Voices

St. Patrick’s Day Parade about family – she knows

Leading up to St. Patrick’s Day, it’s difficult to miss Mary Ellen Murphy’s South Hill home. Not only are there plenty of green shamrocks around the front door and decorating the lights out front; there’s a green spray-painted St. Patrick’s Day logo on Murphy’s sidewalk.

And yes, the Murphys are throwing quite a St. Patrick’s Day bash on Saturday.

“We usually see between 75 and 100 people here, before the day is over,” said Murphy, who began setting out plates and glasses on several tables earlier this week. “It’s quite the party. We’ve always celebrated St. Patrick’s Day.”

One reason for the large guest count is undoubtedly that Murphy and her husband, Jack Murphy, have 10 children – six boys and four girls.

“My girls all help out with the party,” Murphy said. “They deserve a lot of the credit for keeping the tradition going.”

Murphy has been named Irish Woman of the Year 2012, in recognition of her tireless work to keep the Friendly Sons of St. Patrick parade afloat.

The first St. Patrick’s Day Parade in recent times took place in 1979 and counted Murphy, Tim Finnerty and Mike Shea among its organizers.

“When we all got together and got started, we realized that there was a cost involved in having the parade,” Finnerty said. “Mary Ellen hosted many fundraisers in her backyard to help cover the cost. She was always doing something.”

Patrick Murphy, one of the Murphys’ sons, said that as soon as one parade was over, his mom would start planning ahead, thinking of what could make a good theme for next year’s family float.

“One year, instead of the Wild Irish Rose, it was the Wild Irish Nose,” Patrick Murphy said.

The entire 24th Street Gang, as they call themselves, donned fake noses, glasses and mustaches, and followed a giant papier-mâché nose mounted on a blue truck as they headed downtown for the parade.

Growing up, Patrick Murphy said some of his fondest memories were of getting ready for the parade with his family and friends.

“There were always so many of us around,” he said, “there were always friends, or cousins to play with. I don’t think people get the same experience today of growing up in a close neighborhood as we did.”

Jack and Mary Ellen Murphy met while attending high school in Spokane and married in 1958, but their children weren’t all born here. Murphy said the couple’s first son was born in Omaha, Neb., while her husband, a physician, pursued his career.

The Murphys moved on to California where they had another son, and then on to Germany where Jack Murphy was stationed for three years. They had three children there. The Murphys next moved to New York, where they had two more children. They finally settled back home in Spokane in 1968 – and had their last three children here. Jack Murphy joined Radiology Associates at Holy Family Hospital. The Murphys are now retired.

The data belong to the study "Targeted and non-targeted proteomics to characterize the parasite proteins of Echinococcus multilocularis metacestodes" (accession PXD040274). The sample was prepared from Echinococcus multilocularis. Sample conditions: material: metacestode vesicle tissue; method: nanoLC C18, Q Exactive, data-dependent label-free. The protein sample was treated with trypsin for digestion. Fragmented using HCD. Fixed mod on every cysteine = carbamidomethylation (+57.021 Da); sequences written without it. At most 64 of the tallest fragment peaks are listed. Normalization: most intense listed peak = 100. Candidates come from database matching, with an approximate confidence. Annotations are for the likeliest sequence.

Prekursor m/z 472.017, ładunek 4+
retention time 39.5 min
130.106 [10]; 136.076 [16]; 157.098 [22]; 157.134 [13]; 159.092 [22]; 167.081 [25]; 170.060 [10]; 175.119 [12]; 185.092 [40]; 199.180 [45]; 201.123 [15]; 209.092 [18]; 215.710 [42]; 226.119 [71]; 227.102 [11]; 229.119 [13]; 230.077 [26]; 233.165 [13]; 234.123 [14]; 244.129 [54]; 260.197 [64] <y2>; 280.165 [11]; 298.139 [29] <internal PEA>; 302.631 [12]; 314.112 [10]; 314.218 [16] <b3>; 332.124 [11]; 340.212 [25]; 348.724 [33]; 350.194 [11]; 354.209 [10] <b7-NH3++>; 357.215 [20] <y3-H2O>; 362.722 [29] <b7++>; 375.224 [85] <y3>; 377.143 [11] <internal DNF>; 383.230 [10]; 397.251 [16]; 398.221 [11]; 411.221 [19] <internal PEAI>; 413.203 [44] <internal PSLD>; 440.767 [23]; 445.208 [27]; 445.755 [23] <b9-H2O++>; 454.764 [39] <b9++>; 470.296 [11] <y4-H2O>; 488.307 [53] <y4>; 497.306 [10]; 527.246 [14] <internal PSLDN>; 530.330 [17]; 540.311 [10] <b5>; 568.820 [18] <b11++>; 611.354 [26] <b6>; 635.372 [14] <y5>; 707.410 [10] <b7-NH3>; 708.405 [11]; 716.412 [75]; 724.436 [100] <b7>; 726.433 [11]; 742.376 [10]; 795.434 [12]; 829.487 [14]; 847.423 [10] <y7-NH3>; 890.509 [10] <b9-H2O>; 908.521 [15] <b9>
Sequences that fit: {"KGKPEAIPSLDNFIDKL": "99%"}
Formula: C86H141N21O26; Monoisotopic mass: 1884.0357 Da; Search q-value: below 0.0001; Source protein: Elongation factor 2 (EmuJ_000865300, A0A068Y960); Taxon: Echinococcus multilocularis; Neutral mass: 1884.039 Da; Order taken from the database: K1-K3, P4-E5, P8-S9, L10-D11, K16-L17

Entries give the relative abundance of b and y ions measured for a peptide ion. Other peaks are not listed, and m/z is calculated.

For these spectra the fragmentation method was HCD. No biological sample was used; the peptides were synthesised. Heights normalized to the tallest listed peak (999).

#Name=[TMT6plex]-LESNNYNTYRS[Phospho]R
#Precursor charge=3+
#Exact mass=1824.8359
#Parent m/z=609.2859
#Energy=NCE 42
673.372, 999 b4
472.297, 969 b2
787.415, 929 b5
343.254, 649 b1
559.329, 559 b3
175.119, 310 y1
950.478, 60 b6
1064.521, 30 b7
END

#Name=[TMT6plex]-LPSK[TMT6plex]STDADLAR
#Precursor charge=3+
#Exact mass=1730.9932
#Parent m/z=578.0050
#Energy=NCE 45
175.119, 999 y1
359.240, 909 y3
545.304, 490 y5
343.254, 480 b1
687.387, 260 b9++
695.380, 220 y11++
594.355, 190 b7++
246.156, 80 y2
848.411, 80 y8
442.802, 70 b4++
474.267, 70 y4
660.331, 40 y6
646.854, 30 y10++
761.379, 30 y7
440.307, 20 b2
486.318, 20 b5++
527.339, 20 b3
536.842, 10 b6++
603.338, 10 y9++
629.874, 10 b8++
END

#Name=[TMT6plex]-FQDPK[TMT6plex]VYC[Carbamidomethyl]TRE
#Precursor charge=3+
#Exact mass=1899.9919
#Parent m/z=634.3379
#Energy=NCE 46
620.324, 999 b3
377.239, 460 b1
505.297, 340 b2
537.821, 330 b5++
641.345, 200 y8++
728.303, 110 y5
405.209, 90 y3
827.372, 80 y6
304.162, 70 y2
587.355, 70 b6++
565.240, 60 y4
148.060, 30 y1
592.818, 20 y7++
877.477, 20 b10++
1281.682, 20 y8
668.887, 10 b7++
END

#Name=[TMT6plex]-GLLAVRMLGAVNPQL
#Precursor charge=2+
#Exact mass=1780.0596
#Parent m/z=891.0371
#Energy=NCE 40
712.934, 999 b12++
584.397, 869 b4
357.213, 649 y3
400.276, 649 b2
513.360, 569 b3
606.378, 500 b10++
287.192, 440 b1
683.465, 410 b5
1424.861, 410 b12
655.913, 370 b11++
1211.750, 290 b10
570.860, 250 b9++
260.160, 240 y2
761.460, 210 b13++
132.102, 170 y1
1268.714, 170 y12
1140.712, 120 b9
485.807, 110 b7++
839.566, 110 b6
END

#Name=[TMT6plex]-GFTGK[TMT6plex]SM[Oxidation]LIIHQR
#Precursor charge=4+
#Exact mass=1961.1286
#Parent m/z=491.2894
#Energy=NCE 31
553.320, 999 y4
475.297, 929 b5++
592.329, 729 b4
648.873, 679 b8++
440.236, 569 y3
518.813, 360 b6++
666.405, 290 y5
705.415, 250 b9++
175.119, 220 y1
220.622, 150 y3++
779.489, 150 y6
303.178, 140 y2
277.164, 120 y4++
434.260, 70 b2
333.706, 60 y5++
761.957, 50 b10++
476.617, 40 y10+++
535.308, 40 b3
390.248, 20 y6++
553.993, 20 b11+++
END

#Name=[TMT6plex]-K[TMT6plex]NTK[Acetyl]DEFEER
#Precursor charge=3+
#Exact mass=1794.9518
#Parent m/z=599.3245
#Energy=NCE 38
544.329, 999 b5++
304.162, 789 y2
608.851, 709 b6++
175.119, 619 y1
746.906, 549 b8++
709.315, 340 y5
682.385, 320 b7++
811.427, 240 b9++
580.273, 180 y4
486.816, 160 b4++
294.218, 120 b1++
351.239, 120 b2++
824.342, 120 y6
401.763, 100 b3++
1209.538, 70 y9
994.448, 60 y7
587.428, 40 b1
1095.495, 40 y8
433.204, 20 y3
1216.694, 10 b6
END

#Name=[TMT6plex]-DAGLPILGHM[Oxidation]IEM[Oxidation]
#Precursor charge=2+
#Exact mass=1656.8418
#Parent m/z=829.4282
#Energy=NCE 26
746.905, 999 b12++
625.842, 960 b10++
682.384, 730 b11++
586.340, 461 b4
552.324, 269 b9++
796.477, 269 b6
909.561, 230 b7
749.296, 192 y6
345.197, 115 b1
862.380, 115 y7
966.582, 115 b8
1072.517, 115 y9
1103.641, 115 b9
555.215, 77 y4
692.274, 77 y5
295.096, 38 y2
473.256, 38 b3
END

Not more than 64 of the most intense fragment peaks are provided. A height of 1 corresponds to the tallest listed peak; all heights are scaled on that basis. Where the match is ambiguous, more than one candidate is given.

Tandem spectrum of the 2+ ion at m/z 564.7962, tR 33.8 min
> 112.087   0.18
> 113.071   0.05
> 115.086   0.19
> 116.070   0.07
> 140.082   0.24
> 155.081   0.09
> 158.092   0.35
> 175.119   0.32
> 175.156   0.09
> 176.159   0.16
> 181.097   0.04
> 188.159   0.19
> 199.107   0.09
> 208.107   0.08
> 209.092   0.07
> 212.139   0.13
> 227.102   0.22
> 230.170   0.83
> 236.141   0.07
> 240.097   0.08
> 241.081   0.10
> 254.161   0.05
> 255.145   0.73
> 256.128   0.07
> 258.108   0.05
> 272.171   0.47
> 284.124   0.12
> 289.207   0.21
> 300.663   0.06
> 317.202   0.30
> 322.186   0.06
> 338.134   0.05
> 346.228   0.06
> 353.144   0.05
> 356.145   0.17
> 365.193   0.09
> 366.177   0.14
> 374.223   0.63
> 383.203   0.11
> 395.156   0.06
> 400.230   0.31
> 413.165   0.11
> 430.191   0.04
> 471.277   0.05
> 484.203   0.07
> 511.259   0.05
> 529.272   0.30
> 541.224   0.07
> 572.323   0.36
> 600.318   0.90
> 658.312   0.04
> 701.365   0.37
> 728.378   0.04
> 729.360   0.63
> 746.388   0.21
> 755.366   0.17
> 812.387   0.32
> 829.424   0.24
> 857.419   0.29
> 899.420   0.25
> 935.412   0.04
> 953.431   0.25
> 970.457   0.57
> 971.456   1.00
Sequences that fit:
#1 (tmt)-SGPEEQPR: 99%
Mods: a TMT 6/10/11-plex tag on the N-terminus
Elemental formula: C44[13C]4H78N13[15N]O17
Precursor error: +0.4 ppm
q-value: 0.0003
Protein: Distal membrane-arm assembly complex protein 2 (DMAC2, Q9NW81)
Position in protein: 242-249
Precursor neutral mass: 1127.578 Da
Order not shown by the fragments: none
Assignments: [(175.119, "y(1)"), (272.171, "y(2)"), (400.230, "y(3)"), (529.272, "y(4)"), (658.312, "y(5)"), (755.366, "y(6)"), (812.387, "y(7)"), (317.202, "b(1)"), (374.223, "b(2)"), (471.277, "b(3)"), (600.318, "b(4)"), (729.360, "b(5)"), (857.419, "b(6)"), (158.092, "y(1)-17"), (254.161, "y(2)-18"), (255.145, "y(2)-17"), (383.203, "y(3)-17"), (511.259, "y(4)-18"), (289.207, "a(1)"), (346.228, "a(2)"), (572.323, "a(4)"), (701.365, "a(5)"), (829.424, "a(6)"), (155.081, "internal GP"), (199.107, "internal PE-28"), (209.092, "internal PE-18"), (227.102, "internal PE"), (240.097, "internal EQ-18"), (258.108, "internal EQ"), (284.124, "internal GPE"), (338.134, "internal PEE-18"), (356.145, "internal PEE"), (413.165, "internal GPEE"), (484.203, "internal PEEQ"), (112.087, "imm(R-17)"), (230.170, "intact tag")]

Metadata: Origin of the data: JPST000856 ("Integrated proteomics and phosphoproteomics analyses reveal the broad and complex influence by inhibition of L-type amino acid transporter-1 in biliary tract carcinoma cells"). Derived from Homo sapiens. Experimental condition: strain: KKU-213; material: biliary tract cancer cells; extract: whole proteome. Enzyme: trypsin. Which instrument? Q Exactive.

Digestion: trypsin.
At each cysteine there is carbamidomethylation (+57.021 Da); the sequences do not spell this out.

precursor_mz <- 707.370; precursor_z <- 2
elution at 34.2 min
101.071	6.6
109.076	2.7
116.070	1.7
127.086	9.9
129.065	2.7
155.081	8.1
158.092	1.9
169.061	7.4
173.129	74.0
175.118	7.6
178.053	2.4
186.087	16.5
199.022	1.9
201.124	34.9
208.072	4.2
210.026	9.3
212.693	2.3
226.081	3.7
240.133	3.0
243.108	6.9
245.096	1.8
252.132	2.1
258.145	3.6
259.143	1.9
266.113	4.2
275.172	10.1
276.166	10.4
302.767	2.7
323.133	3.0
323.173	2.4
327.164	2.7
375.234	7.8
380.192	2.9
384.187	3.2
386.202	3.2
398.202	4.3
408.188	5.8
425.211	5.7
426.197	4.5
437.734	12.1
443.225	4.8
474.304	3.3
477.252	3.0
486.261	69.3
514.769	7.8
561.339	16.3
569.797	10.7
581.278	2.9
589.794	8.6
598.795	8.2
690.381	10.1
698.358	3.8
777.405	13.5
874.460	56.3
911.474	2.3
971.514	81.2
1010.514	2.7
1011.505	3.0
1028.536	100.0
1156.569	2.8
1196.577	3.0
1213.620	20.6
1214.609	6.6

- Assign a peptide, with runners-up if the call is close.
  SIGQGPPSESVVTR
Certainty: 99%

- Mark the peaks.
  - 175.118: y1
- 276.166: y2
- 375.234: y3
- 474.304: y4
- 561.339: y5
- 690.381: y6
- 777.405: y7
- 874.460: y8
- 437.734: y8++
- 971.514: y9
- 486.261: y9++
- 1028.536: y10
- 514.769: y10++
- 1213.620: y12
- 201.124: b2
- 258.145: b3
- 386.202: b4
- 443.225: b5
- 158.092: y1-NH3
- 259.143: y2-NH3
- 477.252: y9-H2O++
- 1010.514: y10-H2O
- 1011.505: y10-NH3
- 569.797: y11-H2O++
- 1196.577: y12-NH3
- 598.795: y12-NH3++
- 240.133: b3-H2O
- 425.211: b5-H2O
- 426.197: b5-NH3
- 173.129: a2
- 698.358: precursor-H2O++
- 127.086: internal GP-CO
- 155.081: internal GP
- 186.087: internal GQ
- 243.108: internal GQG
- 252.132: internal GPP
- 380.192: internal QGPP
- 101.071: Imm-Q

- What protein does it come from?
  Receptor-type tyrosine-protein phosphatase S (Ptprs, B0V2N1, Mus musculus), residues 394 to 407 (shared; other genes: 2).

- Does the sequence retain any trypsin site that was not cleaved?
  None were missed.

“I taught grade school early on, but as the kids came along it was much better for me to stay home,” Mary Ellen Murphy said. At one time, the couple had eight children at what was then Cataldo Primary and Middle Schools, one at each grade level.

“Yes, we did have a big family, but there were other big families around,” she said. “And we are just like any other family. We have good times and bad times and ups and downs. We are nothing special.”

Born into a big Irish family in Brooklyn, N.Y., Murphy can’t remember not celebrating St. Patrick’s Day.

“My parents were second-generation Irish immigrants, and they were very proud to be Irish,” she said, adding that her family always embraced any reason to celebrate.

She doesn’t like the way St. Patrick’s Day has become synonymous with drinking.

“We always wanted the parade to be about the kids and the families,” she said. “It’s not like we didn’t party, we certainly did, but parade day was always sacred, it was for the kids.”

Finnerty and Murphy both said the first parades in Spokane were “rag tag” and that it was difficult getting support from the community. For instance, they said, they never were able to get marching bands to join the parade.

“My first St. Patrick’s Day Parade was when I was in fourth grade in New York City – that’s a huge parade,” Murphy said.

Finnerty chimed in that they always wanted the St. Patrick’s Day Parade to be about kids and neighborhood participation.

“We never wanted it to be big like the Lilac Parade,” he said.

On Saturday, the menu at the Murphys’ house is, of course, corned beef and cabbage – and Irish coffee.

“The paper called one time to get my recipe,” Murphy said, laughing.

This year’s family float theme is Mrs. Murphy’s Potato Heads.

“My sisters are really pulling together to get the shirts printed and buying all the penny candy,” said Patrick Murphy, adding that it’s only possible to get everything organized because the entire family pitches in.

The Murphys’ 10 kids have blessed their parents with 18 grandchildren, and one great-grandchild.

“To us, St. Patrick’s Day really is a family day,” the family matriarch said. “It’s a day to spend together.”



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